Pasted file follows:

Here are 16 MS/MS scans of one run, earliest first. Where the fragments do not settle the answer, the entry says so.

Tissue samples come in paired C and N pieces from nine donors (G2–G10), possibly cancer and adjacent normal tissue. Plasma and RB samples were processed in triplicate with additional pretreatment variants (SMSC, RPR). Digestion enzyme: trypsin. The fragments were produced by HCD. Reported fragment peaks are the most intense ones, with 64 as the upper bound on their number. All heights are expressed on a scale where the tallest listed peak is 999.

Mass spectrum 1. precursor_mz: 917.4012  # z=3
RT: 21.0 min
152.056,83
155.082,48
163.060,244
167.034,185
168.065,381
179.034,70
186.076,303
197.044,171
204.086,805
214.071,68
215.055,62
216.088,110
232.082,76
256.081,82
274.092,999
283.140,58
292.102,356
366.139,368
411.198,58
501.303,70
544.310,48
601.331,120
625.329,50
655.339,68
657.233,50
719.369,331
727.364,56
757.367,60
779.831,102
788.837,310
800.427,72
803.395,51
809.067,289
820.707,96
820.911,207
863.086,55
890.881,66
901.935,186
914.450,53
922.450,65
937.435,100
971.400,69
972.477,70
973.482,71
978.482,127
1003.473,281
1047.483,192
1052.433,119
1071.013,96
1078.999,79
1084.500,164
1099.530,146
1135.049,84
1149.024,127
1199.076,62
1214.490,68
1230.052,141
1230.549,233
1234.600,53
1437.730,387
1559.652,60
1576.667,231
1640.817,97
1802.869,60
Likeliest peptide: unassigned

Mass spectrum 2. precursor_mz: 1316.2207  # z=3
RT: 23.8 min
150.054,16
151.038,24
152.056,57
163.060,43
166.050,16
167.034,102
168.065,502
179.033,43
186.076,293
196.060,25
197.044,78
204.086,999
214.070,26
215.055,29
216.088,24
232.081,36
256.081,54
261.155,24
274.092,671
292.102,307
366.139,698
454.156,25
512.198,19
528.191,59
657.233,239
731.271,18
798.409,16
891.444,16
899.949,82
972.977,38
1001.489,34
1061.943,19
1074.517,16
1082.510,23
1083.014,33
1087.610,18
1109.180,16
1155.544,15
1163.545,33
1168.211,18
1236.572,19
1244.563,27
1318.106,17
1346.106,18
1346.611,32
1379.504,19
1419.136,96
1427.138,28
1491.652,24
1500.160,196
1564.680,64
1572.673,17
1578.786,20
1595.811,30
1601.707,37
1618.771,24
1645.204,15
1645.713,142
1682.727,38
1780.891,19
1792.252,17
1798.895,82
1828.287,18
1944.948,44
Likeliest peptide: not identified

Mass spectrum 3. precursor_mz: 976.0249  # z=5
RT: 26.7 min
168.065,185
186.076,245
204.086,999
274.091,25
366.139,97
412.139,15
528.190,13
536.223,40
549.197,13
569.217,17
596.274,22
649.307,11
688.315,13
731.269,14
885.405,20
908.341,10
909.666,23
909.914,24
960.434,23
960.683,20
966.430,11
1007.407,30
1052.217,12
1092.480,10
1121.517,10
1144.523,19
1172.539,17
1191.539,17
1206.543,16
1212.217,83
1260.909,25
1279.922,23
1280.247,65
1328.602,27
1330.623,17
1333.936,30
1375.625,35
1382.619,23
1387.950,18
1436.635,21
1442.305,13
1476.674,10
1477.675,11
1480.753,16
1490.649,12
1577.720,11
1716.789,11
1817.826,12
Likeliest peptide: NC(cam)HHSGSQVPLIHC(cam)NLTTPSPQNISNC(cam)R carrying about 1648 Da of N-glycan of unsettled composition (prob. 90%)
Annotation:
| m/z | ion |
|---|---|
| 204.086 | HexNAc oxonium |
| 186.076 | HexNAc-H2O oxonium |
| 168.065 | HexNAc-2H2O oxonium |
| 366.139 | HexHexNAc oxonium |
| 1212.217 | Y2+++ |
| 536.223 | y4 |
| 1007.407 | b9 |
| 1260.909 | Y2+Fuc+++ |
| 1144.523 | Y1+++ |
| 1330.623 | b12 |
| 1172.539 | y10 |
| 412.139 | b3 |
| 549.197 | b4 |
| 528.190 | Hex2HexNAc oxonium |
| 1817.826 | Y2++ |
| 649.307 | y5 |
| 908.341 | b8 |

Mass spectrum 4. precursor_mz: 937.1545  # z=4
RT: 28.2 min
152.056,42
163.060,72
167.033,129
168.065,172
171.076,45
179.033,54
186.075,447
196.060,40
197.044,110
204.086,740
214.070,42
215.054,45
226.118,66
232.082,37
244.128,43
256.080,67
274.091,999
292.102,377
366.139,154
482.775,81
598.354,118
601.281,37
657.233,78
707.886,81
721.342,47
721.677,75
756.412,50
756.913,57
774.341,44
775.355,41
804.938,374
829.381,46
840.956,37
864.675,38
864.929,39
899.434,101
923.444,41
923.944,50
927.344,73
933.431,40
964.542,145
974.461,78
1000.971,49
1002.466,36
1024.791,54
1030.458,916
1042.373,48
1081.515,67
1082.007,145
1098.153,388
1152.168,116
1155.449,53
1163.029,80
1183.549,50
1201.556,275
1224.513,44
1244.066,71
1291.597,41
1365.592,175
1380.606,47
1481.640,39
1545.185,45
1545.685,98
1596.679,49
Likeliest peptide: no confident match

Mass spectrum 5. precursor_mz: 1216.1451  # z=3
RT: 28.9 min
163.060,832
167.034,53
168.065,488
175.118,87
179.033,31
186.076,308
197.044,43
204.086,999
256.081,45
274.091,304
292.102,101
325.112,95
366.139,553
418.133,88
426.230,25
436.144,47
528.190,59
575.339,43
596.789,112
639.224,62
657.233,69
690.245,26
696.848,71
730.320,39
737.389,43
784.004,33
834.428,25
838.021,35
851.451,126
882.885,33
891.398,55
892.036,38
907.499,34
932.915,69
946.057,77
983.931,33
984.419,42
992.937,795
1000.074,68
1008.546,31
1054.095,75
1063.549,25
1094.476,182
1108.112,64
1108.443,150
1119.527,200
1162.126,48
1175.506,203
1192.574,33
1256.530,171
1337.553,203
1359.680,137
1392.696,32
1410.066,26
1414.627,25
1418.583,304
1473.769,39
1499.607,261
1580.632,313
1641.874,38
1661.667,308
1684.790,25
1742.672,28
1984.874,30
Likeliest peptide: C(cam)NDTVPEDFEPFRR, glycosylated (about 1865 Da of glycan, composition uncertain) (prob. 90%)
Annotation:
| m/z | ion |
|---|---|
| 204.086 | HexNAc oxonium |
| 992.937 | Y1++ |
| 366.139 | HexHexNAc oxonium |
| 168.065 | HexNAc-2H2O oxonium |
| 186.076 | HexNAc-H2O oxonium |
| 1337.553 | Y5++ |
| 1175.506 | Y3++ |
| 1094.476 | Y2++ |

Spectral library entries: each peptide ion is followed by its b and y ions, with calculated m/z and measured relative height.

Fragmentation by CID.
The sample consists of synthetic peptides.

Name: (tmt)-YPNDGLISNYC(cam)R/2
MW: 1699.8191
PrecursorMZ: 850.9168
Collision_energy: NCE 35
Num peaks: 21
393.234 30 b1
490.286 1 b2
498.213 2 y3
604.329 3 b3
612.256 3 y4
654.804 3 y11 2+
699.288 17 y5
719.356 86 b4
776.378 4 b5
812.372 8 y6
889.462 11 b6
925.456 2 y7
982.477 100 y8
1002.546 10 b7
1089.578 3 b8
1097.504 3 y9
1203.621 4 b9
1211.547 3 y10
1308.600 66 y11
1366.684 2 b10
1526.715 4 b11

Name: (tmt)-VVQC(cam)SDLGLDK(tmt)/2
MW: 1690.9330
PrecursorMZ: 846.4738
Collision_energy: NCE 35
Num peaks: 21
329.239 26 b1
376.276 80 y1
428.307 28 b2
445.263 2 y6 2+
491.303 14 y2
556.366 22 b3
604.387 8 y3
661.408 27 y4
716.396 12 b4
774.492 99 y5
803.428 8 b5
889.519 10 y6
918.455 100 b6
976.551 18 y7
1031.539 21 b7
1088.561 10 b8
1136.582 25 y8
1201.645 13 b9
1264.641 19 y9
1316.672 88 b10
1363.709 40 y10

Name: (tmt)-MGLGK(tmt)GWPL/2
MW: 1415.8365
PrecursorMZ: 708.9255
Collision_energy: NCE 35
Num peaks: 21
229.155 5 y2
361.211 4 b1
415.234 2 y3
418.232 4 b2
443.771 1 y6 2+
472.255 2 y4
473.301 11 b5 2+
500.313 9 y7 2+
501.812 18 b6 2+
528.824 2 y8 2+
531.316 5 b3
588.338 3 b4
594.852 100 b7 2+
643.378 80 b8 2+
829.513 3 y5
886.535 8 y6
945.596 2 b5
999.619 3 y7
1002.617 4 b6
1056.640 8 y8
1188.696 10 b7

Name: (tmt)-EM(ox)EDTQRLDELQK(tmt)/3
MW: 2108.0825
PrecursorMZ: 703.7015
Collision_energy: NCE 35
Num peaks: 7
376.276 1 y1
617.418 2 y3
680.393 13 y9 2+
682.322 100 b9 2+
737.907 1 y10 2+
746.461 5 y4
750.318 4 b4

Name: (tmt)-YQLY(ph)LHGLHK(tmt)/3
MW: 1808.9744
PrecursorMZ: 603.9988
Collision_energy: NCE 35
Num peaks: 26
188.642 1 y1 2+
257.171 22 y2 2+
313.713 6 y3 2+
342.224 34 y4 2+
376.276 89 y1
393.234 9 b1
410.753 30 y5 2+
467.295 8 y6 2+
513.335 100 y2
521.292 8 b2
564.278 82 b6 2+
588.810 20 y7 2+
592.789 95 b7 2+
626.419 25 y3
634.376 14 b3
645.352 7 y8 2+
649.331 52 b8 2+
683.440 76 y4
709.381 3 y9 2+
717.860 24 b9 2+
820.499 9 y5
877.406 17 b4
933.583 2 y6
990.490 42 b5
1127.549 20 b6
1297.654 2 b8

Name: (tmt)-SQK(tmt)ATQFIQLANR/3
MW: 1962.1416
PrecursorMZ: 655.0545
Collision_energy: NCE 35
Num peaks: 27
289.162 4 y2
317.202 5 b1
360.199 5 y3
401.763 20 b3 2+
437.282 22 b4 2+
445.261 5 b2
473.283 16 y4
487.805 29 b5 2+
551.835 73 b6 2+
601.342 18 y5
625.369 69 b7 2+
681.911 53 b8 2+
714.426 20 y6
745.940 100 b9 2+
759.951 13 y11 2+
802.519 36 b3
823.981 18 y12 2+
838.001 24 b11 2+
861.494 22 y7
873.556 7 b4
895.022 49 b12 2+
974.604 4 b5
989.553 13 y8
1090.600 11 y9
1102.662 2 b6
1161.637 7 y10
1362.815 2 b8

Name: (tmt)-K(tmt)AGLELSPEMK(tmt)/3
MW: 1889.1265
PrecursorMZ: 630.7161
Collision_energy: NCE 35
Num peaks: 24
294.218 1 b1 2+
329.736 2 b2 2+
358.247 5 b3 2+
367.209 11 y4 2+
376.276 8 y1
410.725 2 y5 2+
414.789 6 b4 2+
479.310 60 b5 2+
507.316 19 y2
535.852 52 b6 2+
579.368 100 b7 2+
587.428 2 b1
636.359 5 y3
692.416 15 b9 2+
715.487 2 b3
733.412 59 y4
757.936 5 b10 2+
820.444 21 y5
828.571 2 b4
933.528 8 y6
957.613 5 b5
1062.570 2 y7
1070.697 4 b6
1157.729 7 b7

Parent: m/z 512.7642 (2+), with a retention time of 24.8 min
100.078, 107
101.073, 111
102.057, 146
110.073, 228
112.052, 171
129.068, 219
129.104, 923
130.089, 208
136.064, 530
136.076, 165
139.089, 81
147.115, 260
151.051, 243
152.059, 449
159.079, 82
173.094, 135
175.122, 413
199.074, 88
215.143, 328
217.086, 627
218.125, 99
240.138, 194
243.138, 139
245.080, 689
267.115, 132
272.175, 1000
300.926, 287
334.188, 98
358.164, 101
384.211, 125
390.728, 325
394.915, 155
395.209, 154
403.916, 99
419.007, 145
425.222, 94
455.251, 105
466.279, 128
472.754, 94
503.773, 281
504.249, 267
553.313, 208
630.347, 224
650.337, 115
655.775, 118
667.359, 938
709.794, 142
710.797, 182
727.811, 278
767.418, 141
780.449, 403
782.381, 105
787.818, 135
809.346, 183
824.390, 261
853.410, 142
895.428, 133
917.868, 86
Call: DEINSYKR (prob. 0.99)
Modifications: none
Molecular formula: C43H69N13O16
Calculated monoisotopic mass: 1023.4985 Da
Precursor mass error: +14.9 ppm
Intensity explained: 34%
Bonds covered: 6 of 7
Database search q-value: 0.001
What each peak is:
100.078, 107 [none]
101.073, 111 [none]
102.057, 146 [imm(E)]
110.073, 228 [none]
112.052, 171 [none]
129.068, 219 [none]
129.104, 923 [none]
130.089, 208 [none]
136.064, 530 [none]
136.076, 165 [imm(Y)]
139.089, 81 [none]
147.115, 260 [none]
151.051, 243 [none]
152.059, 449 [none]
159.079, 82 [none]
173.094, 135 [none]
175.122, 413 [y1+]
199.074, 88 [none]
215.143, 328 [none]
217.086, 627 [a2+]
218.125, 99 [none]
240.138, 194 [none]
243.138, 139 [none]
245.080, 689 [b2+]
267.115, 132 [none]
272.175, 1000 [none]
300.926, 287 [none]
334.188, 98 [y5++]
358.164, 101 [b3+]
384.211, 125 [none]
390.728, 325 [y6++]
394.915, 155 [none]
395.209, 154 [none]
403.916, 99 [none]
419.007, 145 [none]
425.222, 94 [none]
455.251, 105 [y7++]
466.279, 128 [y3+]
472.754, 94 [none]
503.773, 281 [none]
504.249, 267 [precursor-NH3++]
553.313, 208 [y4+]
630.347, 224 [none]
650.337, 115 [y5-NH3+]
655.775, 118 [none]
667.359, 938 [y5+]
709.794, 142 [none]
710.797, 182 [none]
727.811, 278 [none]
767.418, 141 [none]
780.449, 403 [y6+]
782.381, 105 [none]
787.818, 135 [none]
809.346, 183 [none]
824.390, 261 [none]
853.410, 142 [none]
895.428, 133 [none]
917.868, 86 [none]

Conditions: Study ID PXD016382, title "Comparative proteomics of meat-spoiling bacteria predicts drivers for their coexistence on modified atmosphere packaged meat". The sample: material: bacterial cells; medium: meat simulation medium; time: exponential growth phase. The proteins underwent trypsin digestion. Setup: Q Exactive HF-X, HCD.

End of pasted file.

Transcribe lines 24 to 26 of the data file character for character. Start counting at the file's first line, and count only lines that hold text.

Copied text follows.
501.303,70
544.310,48
601.331,120